May 23, 2016
Vibration is a key component of lure action, along with shape, size, color, and other aspects of movement. It's the unseen ingredient in tempting bass to bite. But it can be easily felt, through the pulsing rod tip of the angler and via a bass' lateral line.
When it comes to producing vibration, few lures can match the wild gyrations of the ChatterBait, a patented lure owned by Z-Man Fishing, or bladed jig, a term for this lure category. And often enough, no lure can match its catch of big bass. The thin blade set ahead of a jighead imparts wild, shaking action to the head, hook, and any trailing softbaits. Moreover, this chopping action at the nose help it slice and dice its way through vegetation, invading the space of big bass.
The dynamic of the thin curved blade predates the ChatterBait. I have squirrelled away somewhere in the cellar a bag of Eagle Claw Eaker Shakers, shield-shaped blades with a cut-out center, meant for placing in front of a jig, spinnerbait, crankbait, or whatever. Sure enough, this simple device made the whole bait quake. But like many neat and novel fishing devices, it never caught on.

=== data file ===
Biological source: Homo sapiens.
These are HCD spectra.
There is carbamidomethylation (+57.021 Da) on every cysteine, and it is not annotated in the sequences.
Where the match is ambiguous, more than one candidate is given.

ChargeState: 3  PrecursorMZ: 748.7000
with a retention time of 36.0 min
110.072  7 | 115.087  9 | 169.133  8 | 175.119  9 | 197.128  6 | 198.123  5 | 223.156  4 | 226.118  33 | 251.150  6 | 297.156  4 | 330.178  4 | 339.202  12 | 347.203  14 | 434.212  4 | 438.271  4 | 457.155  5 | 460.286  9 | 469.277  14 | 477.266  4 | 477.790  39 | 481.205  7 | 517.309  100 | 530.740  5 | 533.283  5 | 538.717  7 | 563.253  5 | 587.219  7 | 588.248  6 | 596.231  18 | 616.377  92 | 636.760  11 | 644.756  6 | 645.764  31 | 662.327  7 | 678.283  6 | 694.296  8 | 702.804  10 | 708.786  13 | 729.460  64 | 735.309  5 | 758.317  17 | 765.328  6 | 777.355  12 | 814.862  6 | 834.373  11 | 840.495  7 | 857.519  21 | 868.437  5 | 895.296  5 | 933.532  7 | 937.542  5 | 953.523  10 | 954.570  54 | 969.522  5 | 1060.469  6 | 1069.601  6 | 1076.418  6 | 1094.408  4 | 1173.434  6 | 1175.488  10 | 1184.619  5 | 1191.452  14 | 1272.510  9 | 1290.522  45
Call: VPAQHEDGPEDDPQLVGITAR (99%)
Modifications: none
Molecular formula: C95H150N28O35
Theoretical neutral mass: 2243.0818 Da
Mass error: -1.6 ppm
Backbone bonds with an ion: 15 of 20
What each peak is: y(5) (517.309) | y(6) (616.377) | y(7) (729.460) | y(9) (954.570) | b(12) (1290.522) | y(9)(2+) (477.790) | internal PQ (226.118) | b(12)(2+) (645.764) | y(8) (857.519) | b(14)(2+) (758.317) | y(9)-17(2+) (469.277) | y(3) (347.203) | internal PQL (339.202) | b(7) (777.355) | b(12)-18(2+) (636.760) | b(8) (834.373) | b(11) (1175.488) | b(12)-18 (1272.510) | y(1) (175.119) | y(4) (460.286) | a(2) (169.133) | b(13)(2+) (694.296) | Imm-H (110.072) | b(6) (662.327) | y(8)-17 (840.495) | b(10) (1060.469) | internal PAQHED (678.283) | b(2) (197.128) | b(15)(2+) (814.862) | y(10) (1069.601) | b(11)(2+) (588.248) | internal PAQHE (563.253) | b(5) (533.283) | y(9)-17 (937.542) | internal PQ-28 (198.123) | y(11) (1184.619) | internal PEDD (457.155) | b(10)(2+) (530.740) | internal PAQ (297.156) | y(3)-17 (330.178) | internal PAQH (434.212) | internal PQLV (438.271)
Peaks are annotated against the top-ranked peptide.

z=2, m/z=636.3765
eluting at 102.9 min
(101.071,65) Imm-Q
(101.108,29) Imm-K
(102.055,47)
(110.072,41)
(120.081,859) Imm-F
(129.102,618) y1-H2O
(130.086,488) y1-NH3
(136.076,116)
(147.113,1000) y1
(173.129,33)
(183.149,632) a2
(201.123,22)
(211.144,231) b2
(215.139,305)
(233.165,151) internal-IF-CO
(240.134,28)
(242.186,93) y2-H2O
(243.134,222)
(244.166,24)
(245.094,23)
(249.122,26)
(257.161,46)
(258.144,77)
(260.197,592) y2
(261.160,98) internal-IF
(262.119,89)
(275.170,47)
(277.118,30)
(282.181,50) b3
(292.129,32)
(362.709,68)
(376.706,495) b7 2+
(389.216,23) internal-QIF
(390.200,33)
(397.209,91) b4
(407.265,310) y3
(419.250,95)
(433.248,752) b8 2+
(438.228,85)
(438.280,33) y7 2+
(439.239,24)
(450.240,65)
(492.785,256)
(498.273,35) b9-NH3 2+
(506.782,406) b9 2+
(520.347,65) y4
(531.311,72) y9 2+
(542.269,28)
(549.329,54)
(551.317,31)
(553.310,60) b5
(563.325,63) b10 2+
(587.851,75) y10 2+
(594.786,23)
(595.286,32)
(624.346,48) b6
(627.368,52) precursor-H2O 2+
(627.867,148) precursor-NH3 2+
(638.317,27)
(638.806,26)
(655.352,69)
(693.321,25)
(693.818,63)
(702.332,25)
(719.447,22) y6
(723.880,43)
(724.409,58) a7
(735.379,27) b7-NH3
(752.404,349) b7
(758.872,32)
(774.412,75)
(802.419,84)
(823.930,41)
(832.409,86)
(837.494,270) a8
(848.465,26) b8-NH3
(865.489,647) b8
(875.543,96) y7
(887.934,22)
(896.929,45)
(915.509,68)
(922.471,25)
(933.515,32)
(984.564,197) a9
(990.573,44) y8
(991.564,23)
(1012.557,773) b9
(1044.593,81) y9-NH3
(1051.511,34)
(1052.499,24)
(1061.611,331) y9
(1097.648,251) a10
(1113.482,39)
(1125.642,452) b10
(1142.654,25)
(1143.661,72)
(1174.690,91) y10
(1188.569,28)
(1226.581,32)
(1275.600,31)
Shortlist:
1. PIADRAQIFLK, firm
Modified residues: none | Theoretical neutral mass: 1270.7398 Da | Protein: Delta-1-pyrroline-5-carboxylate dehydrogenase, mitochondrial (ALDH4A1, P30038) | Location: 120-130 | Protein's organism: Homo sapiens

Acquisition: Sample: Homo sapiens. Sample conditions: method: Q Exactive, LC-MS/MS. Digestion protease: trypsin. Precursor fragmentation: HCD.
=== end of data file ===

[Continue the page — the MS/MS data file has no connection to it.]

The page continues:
But around 2003, the father-and-son lure design team of Ron Davis Sr. and Ron Davis Jr. began tinkering with a new lure that looked promising. "We sold the first ChatterBaits in March, 2004," reports Davis Jr., "at the Sportsman's Friend in Greenwood, South Carolina. We took it as a great compliment that they gave us 12 pegs with six lures on each one. My father named it during a fishing trip to the Saluda River. While reeling it in, he said that thing was enough to make your teeth chatter."